Theodor Wonja Michael grew up in Nazi Germany, the product of a Cameroonian father and a German woman (Zane, BBC). Throughout his youth, he appeared in human exhibit shows and his black father could not get employment anywhere because of his race (Zane, BBC). In a BBC article he describes his experiences of black people in these human exhibits: "the idea was that people on display were foreign, exotic and were showing spectators what their homeland was like," he states. "Basically it was just a big show" (Zane, BBC). He also stated that, “I avoided all contact with white women. That would have been horrible. I would have been sterilised and I might also have been charged with racial defilement.” (Zane, BBC).

The persecution soon escalated to sterilization. A German doctor Dr. Hans Maco supported and encouraged sterilization in Afro German children in 1933 (Kestling, 89). The Nazis rounded up 365 Afro-German children who were sterilized by German doctors in 1937. One victim of sterilization was Hans Hauck, the son of white German woman and an Algerian man- taken without consent or permission to get an unprecedented vasectomy. After his vasectomy, he was forced to sign an agreement that stated he would not have sexual intercousse or romantic relations with people of German heritage. In addition, in the files of the Reich Ministry of Interior files, one Afro-German girl named Marianne Braun who whose father was a from a French colonial African country and stationed in Rhineland, was admitted to a Main State Hospital. There in the hospital she was sterilized on June 3rd, 1937 (Kestling, 90).

Others disappeared at the hands of the Gestapo or the SS, and there were Afro Germans sent to concentration camps. A concentration camp survivor, Jan Wosczyk, witnessed Afro-Germans in the concentration camp she was in (Chicago, Kestling, 90). Another victim of the Nazi regime , Hilarius Gildge, was tortured and murdered by six SS members (Oduah, HuffPost). Hilarius was from a working class family and a memberber of a local communist party. Fortunately, today there is a plaza in his hometown of Dusseldorf to commemorate his life. He is survived by his two children and wife who recieved money from the state as compensation for his murder.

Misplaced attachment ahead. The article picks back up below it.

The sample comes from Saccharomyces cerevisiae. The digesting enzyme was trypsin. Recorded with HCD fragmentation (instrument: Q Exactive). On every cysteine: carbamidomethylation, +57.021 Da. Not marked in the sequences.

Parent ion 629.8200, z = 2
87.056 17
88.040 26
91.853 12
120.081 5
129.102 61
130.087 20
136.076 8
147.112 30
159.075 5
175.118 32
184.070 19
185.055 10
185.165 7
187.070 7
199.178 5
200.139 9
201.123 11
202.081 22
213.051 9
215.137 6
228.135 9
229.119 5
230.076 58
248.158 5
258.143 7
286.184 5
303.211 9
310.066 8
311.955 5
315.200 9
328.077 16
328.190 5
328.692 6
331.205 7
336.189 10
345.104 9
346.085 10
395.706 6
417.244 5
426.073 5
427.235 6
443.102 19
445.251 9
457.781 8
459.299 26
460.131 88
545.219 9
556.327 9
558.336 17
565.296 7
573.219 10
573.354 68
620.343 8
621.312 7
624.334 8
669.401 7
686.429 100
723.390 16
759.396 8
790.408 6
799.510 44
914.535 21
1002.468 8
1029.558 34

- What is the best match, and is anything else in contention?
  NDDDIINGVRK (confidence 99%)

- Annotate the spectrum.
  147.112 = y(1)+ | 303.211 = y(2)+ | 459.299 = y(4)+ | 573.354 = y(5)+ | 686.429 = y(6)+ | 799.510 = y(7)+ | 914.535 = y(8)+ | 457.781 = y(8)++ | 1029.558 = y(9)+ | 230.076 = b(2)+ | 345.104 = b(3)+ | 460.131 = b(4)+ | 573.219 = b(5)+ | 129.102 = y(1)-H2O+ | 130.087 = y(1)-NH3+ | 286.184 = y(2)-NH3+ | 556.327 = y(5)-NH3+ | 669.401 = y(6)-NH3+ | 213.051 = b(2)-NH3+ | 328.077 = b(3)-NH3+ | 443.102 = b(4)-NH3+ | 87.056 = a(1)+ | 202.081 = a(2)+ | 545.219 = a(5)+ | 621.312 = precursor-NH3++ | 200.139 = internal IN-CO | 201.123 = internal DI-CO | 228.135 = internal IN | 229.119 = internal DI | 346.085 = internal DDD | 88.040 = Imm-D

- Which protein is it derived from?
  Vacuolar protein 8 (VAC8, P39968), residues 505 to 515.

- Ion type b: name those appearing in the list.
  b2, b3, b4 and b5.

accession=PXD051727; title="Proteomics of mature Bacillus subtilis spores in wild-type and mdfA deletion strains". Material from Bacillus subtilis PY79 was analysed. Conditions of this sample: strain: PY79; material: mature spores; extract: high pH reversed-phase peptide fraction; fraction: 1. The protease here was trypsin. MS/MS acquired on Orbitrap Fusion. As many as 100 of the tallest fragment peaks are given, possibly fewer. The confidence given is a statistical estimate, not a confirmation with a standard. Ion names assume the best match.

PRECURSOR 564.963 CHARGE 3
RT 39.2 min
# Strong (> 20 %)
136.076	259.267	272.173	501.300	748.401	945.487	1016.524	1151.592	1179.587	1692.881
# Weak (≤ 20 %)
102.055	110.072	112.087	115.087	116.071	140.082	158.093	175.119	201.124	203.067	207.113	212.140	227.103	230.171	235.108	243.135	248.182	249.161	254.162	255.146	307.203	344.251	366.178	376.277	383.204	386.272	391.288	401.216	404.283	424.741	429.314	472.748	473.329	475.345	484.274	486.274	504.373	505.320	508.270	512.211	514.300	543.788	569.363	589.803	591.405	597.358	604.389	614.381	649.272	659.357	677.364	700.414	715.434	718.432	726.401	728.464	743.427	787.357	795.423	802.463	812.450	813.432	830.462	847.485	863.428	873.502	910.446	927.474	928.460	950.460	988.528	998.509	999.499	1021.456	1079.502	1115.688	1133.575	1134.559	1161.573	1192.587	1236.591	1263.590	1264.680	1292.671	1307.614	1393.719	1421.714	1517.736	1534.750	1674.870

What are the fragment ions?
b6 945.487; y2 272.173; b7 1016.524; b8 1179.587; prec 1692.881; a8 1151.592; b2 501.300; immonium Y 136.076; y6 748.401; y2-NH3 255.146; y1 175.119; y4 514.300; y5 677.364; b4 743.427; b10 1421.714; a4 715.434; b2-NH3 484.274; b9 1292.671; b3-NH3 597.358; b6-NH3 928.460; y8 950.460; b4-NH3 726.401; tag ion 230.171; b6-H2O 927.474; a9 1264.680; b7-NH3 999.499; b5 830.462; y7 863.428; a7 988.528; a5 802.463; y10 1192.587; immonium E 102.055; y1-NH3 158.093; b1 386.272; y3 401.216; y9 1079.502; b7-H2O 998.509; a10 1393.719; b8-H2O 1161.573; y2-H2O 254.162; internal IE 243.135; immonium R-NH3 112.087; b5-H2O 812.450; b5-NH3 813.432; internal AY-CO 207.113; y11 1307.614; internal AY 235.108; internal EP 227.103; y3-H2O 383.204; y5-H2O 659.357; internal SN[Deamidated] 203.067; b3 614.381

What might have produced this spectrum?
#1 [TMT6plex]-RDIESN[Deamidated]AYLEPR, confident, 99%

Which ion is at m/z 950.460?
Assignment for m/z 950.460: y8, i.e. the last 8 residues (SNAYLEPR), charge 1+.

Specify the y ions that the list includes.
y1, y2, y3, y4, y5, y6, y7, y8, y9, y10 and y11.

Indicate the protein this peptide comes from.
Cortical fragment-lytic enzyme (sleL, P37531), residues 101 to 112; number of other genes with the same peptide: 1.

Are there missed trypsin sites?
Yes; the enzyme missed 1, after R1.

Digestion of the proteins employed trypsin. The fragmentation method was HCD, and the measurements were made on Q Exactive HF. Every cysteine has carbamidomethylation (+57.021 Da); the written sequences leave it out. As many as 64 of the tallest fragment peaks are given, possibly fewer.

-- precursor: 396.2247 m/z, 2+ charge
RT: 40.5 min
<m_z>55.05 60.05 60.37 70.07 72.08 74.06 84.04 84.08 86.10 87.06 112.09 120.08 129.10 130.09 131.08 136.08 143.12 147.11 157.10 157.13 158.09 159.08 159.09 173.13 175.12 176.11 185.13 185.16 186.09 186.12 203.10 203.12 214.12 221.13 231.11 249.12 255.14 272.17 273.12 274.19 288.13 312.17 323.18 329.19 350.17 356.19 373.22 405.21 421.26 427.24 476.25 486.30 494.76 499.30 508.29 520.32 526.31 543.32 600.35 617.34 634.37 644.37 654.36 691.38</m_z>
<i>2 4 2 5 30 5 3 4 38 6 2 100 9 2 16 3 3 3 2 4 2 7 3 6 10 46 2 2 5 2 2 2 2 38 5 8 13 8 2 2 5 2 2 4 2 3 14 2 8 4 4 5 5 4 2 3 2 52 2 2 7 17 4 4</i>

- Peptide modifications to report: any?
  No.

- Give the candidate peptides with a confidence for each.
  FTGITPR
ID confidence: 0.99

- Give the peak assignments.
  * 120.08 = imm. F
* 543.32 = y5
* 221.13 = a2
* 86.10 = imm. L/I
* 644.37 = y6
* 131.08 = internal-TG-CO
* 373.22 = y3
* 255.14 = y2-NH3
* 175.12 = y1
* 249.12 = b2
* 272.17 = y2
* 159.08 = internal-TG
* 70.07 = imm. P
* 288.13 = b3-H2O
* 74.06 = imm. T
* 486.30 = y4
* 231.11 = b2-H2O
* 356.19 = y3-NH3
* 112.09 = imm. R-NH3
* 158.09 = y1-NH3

An Afro-German of Cameroonian and German heritage, Soya K., was expelled from  high school for being black after Hitler came to power. She could not get any jobs due to her skin color so she moved to France and performed on stage as a dancer. When she returned to Germany, she had to provide evidence that she was “Aryan”(Eve Rosenhaft, Black Germany). The German government did a background check on her family and discovered her father was baptised as a Jew so she was banned from performing on stage, and her mother was forced to work hard labour. Adding to the complications was that Soya K. became impregnated by her partner, white German man, in 1941. As a result of this, she had to meet with the Gestapo in a meeting where she was threatened with sterilization. After that, Soya K. lived underground illegally in Berlin and then eventually moved to Prague with her partner, where she was arrested by the Gestapo in 1944 (Eve Rosenhaft, Black Germany). During her imprisonment, she tortured and contracted tuberculosis. She was not released until the liberation was secured.